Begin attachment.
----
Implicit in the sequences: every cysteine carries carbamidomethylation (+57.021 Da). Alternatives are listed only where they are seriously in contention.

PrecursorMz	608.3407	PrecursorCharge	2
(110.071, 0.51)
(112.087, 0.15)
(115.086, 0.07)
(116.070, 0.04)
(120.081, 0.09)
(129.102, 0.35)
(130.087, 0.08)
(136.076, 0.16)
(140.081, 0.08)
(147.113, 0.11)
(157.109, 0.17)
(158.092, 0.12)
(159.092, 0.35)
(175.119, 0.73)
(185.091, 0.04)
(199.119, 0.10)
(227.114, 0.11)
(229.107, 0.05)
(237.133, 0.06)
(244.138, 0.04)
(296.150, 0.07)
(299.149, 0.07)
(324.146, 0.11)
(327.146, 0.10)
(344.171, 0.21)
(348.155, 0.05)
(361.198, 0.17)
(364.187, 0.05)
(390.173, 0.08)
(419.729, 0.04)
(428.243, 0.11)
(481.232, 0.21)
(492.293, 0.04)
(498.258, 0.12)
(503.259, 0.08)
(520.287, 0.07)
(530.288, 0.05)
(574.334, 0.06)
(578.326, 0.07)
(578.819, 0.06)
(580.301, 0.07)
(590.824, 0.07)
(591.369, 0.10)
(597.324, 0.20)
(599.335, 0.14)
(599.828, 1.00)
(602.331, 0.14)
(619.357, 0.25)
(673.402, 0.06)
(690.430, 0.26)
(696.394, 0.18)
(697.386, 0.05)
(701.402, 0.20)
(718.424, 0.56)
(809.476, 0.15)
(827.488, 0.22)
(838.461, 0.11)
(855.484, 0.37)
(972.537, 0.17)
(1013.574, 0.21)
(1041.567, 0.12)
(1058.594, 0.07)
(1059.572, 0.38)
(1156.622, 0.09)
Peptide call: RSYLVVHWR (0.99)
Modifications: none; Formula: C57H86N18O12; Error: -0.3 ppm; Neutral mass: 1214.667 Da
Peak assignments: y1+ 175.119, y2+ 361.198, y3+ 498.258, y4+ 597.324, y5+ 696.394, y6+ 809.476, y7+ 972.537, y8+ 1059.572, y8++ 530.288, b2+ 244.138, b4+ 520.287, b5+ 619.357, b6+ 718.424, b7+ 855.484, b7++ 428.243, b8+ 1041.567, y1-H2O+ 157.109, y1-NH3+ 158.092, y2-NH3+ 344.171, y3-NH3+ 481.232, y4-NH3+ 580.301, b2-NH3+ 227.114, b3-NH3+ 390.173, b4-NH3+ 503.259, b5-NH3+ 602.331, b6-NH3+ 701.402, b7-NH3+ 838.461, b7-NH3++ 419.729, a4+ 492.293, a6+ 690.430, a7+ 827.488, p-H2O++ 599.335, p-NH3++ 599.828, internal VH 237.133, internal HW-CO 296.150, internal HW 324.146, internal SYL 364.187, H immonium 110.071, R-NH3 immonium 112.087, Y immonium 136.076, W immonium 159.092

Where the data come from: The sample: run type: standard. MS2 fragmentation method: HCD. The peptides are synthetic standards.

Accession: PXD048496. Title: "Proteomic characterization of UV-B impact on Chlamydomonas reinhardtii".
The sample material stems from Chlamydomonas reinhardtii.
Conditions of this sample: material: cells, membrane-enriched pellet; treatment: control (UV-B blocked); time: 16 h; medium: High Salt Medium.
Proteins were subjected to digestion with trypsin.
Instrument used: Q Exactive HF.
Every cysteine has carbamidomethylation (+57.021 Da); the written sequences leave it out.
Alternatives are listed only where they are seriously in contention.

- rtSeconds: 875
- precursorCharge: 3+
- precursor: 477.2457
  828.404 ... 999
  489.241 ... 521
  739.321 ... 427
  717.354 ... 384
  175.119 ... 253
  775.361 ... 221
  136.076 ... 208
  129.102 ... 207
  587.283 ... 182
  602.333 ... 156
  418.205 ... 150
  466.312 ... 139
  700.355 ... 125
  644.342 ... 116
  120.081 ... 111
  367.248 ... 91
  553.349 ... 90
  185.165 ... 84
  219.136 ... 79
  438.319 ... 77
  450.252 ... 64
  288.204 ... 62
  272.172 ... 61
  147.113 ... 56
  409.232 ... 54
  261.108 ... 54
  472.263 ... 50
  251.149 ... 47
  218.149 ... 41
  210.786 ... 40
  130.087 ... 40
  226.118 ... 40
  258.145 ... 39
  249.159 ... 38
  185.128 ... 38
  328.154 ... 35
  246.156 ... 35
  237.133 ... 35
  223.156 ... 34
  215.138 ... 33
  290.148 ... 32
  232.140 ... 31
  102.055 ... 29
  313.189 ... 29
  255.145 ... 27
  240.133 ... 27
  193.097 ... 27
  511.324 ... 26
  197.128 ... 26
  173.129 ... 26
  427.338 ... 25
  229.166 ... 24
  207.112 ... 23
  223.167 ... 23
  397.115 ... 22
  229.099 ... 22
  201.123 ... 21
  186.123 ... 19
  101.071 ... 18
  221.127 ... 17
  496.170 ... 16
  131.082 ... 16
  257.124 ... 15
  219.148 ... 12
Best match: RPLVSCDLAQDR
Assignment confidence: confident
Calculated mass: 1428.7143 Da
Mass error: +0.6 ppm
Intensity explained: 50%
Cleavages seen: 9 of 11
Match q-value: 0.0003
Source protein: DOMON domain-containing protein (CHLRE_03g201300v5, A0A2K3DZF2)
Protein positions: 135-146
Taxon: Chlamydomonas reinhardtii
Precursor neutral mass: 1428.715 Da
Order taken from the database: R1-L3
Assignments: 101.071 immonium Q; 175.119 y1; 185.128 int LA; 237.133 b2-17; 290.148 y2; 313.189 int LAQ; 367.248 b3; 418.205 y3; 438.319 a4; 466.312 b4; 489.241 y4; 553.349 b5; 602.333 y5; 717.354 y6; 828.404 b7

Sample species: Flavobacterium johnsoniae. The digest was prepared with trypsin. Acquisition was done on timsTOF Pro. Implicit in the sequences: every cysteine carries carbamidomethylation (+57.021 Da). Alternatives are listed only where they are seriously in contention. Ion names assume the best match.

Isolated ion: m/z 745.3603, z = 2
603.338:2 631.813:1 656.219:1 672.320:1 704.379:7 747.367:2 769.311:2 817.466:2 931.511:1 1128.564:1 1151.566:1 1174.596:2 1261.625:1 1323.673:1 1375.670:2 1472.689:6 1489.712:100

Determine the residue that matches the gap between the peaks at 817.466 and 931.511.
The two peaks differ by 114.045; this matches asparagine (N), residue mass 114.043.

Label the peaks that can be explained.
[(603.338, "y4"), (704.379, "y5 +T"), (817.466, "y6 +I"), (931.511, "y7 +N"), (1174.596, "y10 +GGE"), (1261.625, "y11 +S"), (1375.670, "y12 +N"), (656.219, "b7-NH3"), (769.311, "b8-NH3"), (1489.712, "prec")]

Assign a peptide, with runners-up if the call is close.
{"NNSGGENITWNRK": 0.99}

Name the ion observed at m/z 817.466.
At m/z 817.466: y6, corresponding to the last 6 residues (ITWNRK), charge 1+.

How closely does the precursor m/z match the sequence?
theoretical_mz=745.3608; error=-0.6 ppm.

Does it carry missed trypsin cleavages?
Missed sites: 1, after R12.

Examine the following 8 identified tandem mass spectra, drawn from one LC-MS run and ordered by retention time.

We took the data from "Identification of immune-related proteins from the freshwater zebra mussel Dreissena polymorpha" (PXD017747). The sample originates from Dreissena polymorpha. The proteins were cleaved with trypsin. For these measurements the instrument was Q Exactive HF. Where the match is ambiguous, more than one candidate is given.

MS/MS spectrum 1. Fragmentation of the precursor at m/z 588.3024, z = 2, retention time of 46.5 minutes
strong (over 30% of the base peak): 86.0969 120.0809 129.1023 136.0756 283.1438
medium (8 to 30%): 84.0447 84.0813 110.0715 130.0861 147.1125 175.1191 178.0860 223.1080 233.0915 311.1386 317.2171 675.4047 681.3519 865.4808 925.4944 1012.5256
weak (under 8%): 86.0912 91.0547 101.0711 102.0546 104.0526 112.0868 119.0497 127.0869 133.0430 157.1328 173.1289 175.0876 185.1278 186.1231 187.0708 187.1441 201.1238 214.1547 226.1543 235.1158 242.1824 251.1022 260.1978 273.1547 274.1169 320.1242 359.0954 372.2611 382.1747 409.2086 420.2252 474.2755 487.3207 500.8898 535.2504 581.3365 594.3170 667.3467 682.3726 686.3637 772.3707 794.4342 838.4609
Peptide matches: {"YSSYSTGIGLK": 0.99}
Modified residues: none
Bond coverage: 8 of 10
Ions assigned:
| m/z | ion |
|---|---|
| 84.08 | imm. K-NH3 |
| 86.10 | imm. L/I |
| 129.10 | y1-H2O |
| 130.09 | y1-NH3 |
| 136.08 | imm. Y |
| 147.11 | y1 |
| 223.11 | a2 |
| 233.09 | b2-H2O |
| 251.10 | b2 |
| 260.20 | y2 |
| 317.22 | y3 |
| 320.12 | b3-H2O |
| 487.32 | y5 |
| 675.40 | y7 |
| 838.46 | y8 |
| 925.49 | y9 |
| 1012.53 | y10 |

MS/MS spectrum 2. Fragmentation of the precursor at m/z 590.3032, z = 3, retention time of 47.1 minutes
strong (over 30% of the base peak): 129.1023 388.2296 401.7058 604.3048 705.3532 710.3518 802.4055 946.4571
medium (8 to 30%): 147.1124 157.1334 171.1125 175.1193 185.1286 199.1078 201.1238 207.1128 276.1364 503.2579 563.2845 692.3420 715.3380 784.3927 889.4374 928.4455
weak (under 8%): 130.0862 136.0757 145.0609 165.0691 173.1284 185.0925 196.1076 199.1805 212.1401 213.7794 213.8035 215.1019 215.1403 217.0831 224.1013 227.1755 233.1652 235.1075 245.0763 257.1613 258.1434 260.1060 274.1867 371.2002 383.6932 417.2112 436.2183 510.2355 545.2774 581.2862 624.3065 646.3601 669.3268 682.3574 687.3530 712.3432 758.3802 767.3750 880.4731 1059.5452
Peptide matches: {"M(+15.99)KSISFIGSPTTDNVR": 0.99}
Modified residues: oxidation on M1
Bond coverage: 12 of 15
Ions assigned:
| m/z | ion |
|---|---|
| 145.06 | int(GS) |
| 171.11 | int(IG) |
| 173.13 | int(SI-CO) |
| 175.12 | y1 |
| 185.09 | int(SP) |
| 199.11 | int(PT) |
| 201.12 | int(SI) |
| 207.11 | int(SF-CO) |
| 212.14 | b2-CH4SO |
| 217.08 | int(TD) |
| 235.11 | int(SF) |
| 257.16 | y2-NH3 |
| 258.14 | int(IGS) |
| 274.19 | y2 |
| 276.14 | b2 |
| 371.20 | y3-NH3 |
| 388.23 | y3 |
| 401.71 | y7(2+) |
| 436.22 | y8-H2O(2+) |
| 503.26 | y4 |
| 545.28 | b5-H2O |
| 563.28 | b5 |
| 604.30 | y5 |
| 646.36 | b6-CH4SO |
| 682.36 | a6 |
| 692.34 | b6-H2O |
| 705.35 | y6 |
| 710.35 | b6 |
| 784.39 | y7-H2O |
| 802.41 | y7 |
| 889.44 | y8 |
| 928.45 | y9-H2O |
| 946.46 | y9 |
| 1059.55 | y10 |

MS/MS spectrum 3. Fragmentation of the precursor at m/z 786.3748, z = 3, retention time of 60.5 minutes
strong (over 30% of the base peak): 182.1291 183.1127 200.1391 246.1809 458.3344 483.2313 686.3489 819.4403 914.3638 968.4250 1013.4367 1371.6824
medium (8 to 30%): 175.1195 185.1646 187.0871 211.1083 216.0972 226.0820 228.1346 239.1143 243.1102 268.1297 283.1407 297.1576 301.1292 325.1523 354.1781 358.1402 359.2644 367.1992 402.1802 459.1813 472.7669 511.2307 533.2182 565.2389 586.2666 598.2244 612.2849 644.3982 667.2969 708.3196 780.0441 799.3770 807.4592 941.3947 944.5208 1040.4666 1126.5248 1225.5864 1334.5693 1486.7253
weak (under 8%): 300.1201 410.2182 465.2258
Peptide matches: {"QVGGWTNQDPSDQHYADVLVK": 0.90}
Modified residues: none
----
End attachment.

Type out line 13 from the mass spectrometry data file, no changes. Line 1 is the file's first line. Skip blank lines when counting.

(157.109, 0.17)